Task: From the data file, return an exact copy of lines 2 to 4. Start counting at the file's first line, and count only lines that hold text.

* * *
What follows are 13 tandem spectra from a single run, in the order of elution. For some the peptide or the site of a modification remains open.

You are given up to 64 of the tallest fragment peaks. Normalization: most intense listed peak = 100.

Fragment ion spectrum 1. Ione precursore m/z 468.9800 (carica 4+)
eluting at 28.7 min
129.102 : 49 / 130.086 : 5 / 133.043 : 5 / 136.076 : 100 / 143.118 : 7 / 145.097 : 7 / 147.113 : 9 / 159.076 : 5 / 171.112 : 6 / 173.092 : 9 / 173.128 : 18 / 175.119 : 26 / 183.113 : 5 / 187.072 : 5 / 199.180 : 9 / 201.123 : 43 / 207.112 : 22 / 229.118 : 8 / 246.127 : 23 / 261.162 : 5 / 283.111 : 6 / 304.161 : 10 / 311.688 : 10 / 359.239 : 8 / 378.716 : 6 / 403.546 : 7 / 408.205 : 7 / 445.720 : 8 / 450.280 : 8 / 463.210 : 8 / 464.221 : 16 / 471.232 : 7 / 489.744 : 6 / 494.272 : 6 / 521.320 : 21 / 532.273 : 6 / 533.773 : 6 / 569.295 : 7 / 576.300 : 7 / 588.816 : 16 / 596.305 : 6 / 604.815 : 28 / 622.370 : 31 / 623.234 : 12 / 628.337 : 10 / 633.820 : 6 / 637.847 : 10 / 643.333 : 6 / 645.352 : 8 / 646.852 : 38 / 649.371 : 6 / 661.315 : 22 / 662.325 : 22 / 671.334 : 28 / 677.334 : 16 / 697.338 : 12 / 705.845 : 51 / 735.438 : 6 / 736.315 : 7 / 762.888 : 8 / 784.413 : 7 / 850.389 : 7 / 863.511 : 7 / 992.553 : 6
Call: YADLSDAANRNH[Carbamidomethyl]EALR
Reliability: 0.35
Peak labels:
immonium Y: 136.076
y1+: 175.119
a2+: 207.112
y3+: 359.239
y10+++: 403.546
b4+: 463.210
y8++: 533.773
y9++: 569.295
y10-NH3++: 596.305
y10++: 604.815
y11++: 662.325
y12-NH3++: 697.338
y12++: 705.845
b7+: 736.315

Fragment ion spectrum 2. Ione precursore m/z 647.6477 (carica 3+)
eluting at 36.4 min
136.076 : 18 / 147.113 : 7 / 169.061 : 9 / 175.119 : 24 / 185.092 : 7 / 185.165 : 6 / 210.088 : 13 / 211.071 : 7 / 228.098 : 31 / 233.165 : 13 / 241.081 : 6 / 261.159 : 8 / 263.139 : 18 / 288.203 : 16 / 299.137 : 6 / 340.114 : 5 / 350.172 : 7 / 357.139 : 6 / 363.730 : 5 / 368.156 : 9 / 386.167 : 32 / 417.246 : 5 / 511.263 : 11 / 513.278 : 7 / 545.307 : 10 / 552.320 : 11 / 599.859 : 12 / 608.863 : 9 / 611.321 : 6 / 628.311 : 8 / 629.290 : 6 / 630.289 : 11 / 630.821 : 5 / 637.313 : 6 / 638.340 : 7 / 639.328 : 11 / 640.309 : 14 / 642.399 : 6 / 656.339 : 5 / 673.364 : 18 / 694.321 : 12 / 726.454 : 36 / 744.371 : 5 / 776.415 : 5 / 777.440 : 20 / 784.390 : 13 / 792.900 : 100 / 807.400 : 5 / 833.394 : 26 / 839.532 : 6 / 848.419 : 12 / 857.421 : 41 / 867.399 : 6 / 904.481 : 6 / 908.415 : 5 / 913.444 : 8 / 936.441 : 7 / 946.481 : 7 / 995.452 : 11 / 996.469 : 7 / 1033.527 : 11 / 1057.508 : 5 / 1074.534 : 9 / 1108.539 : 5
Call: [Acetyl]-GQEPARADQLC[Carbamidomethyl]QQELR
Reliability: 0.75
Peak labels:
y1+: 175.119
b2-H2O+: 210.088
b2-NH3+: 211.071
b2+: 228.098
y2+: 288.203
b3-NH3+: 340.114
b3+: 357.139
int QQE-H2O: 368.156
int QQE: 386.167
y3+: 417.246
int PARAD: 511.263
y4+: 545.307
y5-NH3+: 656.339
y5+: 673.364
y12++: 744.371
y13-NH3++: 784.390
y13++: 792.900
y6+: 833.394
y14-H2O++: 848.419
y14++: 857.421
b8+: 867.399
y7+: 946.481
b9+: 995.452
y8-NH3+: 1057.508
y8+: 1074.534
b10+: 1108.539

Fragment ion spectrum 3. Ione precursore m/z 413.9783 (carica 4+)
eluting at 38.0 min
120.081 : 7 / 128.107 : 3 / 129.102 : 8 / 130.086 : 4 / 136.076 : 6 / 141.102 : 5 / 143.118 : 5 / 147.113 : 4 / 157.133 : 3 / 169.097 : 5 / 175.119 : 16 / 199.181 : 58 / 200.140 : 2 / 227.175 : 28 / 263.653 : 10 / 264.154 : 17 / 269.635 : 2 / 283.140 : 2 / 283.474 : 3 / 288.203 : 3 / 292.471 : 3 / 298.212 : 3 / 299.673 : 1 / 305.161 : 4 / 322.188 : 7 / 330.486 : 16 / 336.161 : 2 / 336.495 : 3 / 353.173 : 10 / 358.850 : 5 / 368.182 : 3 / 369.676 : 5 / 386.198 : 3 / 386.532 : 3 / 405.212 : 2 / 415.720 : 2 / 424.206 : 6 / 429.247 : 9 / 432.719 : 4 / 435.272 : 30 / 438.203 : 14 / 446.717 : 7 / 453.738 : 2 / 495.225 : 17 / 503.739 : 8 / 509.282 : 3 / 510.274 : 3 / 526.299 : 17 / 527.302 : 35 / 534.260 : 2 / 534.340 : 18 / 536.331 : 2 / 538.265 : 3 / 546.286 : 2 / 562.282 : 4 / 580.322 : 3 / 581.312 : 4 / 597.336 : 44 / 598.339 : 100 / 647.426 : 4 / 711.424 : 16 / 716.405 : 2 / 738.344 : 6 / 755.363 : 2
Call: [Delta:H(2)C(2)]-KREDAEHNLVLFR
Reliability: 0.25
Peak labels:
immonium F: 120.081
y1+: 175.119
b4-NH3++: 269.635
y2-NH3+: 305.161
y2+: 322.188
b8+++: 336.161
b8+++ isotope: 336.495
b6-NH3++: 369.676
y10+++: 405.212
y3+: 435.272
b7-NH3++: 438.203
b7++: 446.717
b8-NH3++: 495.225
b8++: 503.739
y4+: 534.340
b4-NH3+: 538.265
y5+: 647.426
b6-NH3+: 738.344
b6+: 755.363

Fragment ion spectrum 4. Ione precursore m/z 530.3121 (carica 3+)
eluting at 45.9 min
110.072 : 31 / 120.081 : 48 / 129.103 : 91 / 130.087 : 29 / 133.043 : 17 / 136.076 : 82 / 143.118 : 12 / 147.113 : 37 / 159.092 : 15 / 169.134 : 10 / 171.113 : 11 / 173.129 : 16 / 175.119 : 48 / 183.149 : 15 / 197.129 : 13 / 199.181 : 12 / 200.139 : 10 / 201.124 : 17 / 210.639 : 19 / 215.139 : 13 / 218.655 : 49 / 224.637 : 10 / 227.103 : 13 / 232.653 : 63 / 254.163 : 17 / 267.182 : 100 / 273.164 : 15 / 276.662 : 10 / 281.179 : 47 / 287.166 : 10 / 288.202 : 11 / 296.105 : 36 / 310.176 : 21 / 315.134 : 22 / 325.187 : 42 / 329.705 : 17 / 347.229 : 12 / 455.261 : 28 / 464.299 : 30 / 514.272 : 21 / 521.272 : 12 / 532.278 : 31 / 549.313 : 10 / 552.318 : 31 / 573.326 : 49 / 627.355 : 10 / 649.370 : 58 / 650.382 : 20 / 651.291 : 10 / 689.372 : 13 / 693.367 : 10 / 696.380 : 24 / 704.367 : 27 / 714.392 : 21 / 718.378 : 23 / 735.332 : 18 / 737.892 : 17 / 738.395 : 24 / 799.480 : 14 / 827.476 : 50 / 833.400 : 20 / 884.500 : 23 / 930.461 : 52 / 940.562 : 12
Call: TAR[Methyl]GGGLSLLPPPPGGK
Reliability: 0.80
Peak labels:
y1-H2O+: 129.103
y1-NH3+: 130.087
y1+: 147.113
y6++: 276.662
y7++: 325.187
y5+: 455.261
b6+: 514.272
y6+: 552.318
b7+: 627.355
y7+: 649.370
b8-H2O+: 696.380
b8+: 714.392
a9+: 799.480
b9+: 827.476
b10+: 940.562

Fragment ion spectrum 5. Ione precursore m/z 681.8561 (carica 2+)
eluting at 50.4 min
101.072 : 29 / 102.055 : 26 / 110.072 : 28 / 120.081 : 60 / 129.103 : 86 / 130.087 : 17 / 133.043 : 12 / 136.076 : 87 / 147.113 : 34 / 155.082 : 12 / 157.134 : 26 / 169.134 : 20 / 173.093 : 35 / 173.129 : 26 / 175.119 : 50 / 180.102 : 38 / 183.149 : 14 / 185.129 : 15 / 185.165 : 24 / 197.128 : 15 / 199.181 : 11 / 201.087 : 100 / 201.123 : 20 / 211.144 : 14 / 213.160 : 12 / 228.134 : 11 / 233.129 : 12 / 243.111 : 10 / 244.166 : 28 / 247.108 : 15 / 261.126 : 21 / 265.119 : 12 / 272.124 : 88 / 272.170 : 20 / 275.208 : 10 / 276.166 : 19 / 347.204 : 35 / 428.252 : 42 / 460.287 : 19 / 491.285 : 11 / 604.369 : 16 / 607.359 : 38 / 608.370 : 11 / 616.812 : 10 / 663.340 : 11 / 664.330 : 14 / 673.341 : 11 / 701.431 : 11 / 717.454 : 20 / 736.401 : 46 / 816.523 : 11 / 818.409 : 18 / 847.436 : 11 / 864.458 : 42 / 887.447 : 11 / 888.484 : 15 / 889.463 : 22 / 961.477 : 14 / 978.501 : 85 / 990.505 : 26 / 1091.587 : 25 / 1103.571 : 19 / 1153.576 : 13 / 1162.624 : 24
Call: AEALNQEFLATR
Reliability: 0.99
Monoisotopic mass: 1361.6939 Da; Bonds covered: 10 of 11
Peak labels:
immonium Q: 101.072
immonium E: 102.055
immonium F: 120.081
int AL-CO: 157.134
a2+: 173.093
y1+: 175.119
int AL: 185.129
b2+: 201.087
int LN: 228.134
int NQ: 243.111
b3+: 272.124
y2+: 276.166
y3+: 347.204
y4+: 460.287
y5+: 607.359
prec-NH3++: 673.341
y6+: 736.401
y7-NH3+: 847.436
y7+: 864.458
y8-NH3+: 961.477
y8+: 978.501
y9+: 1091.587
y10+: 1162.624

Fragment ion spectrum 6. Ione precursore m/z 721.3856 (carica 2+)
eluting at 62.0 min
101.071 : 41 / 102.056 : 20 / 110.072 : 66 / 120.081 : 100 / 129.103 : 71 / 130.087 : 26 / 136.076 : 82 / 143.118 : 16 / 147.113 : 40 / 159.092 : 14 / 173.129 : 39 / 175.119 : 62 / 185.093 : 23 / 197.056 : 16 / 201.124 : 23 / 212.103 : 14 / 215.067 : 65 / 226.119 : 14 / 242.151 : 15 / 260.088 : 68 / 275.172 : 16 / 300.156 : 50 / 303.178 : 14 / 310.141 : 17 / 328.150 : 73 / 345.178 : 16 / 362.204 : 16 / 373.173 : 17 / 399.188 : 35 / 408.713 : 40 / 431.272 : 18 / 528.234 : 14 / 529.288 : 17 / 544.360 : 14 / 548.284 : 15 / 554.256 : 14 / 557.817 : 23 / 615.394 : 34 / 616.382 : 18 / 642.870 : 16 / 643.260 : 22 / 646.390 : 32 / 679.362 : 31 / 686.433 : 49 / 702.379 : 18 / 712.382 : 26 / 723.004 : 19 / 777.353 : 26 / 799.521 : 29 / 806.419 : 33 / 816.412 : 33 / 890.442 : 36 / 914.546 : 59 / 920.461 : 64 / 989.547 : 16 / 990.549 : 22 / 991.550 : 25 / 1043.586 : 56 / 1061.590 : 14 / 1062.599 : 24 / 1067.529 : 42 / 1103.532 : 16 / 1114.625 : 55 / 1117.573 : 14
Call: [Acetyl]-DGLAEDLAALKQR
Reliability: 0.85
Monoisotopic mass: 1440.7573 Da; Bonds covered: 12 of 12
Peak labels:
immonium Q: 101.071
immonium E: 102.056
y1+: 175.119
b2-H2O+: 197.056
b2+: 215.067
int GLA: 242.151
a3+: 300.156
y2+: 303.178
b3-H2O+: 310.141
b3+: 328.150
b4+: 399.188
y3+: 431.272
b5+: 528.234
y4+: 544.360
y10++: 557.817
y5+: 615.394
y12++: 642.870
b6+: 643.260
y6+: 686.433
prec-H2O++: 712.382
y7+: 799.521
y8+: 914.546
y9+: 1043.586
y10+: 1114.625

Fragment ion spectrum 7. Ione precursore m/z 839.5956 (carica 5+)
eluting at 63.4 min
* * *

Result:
You are given up to 64 of the tallest fragment peaks. Normalization: most intense listed peak = 100.

Fragment ion spectrum 1. Ione precursore m/z 468.9800 (carica 4+)
eluting at 28.7 min